5. The instrument, without batteries, should withstand 72-hour storage at a temperature of minus 30°F and 72 hours at plus 150°F. At the conclusion of these exposures and return to room temperature, the lnstrument must meet the over-aL1 accuracy requirements.
  6. The effect of humldity on the over-all accuracy should be less than plus or minus 20 percent. Some of the instruments will be positioned in underground shelters where humidity may be high and, with change of temperature., there could be condensation. Instruments should be designed for operation after prolonged storage under such conditions.
  7. The instrument should satisfactorily withstand atmospheric pressure changes likely to result from shipment by air.
  8. The instrument should meet the accuracy specifications from sea level to the equlvalent pressure of an altltude of 6,000 feet.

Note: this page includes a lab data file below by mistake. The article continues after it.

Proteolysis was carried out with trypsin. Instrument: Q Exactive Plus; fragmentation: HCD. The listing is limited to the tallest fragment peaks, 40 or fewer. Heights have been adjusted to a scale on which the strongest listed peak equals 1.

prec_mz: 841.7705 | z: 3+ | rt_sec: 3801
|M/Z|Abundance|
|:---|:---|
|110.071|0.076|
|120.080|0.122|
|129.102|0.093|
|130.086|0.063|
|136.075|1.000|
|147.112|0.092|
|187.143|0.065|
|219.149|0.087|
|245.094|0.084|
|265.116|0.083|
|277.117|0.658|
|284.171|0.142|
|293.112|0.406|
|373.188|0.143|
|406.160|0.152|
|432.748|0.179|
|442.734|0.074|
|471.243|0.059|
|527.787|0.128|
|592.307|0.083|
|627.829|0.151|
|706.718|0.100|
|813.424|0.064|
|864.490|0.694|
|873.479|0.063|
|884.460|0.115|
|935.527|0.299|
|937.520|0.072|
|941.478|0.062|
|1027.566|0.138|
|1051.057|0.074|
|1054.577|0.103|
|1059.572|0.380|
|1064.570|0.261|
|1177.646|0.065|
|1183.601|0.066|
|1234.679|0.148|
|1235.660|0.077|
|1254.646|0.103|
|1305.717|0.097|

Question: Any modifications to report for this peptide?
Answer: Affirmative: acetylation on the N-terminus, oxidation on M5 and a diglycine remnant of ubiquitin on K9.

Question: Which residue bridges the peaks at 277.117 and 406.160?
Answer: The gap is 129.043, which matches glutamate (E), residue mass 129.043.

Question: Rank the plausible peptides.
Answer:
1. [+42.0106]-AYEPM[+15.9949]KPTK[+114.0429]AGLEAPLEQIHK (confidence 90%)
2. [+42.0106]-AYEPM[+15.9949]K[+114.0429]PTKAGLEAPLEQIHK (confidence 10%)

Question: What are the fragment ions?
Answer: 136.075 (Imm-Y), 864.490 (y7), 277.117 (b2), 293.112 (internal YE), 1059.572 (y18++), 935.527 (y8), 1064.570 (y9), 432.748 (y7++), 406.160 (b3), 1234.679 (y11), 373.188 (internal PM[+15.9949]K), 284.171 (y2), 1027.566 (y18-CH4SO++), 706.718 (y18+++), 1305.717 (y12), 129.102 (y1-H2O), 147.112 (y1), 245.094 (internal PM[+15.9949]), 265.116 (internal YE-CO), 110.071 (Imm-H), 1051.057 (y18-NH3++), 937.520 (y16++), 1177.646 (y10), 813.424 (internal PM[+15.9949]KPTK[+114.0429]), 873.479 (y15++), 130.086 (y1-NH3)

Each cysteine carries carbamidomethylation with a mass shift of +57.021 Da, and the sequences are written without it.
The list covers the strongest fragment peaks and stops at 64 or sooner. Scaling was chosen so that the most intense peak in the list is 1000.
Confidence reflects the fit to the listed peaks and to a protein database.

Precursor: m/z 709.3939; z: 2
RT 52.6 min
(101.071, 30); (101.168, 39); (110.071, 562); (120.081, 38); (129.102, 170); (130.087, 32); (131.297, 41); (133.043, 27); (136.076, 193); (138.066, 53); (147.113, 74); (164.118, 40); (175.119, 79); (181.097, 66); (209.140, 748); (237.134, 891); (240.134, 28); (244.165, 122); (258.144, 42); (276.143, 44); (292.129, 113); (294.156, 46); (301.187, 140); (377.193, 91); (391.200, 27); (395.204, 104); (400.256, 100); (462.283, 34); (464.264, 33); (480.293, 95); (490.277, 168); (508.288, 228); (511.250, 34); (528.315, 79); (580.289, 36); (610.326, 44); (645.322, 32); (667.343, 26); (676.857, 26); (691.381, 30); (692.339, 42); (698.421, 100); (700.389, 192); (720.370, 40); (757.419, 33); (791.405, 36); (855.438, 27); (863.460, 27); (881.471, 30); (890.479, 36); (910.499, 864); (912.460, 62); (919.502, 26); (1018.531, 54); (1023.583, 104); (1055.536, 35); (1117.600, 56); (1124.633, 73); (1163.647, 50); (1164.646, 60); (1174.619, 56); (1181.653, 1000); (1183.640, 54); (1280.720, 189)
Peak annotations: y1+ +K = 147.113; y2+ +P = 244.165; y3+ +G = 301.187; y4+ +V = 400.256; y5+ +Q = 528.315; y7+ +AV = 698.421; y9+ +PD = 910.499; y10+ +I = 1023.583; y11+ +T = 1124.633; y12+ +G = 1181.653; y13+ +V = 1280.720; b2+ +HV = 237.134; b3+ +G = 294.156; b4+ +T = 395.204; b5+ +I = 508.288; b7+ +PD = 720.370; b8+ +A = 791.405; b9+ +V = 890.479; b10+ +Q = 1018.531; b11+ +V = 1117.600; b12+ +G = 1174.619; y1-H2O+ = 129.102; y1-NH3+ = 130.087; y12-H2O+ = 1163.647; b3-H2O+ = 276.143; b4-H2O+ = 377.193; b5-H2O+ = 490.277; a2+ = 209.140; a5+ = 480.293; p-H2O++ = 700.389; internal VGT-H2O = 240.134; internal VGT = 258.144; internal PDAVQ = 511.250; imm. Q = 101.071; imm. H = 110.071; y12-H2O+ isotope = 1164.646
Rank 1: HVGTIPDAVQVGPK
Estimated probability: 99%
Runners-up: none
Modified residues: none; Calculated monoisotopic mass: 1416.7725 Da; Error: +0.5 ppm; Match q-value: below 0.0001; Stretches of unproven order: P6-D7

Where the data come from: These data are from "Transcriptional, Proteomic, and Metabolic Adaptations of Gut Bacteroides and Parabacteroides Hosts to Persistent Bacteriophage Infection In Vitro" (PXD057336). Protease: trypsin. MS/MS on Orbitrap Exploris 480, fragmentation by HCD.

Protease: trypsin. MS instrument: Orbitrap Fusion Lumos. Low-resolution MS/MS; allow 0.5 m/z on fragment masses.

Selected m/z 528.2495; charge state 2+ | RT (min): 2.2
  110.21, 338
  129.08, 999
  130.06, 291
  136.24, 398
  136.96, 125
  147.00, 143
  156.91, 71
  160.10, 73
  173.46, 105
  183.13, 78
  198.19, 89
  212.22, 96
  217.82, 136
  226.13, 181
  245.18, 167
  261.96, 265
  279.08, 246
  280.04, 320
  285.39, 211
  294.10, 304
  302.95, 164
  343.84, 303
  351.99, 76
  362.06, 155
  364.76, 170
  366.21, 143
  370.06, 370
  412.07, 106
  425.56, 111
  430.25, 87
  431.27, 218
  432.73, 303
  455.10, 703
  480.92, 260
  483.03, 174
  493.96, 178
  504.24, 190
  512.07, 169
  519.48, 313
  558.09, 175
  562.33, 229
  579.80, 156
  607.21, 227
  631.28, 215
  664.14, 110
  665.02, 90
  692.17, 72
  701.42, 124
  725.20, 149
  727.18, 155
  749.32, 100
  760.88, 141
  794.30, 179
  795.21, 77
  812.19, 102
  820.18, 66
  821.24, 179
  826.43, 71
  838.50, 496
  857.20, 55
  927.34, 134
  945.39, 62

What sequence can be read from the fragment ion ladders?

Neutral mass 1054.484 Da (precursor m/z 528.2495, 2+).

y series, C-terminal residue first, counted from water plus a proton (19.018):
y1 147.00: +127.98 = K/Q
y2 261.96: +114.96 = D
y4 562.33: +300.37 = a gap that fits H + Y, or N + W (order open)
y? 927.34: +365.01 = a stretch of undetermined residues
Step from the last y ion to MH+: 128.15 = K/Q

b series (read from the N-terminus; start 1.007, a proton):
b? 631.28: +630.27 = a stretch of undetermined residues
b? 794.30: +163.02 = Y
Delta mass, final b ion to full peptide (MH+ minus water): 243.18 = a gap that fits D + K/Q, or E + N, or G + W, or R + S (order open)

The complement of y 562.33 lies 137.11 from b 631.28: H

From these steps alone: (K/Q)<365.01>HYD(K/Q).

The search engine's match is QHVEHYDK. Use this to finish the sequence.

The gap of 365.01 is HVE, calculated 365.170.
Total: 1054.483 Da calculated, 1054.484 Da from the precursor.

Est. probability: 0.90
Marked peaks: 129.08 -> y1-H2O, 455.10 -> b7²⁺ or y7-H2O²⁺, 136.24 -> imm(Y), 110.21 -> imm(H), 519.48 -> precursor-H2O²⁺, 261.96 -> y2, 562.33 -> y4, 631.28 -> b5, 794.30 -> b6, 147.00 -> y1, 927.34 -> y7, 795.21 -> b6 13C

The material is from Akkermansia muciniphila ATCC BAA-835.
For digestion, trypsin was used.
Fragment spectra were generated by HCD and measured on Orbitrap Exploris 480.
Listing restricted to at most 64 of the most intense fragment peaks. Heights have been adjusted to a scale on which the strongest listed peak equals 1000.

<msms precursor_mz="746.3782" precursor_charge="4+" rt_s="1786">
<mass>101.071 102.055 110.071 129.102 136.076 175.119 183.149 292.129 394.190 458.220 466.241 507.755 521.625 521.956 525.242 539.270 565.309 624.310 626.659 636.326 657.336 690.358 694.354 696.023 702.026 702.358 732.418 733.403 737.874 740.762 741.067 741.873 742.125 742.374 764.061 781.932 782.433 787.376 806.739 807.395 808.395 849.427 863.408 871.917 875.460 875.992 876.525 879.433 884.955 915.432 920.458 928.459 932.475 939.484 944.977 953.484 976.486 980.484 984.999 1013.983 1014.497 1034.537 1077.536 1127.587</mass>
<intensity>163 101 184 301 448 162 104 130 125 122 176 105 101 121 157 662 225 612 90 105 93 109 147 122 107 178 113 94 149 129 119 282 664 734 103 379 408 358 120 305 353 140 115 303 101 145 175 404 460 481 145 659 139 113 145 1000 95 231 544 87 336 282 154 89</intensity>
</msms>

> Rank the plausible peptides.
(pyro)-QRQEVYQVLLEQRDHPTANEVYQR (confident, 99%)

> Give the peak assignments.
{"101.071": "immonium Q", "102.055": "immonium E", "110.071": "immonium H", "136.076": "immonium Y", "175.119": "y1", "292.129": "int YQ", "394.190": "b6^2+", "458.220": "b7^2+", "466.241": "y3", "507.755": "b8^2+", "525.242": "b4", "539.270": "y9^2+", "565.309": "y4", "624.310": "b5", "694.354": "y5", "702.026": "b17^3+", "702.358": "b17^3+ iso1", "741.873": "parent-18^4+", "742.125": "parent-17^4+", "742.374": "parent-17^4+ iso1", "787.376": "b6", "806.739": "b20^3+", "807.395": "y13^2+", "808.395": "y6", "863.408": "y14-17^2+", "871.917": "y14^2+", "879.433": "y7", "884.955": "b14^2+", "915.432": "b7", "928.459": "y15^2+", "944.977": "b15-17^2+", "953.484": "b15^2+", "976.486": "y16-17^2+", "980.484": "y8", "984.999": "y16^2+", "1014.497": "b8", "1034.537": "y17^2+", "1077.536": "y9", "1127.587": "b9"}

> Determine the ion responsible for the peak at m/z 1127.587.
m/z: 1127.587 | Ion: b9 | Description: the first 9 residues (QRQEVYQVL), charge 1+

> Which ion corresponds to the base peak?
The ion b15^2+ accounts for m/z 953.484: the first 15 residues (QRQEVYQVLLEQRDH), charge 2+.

9. The batterles, if used in the instrument or auxlliary equipment, should be standard "D" type flashlight cells.
  10. The instrument should be constructed for moderately rugged use, and for outdoor use during inclement weather.
  11. The instrument, and any auxlliary equipment, should be designed for simple maintenance by commercial radio and television service organizations.
  12. Representations, pictures, seals, insignia, trade or brand names, or any other term or symbol which would imply any government connection, approval, or any other form of government endorsernent, shalL not be used on instruments for the general public. Further, although instruments for ihe general publlc may be any color, it is reconmended that use of civil defense yellow be restricted to official civil defense monitoring instruments.

2: Rate meter criteria (in addition to above):

  1. The instrument must indicate gamma radiation dose rates from 1 to 100 r/hr with an over-aLl accuracy better than plus or minus 35 percent, referenced to cobalt 60, at all dose rates within the prescribed range of the instrument.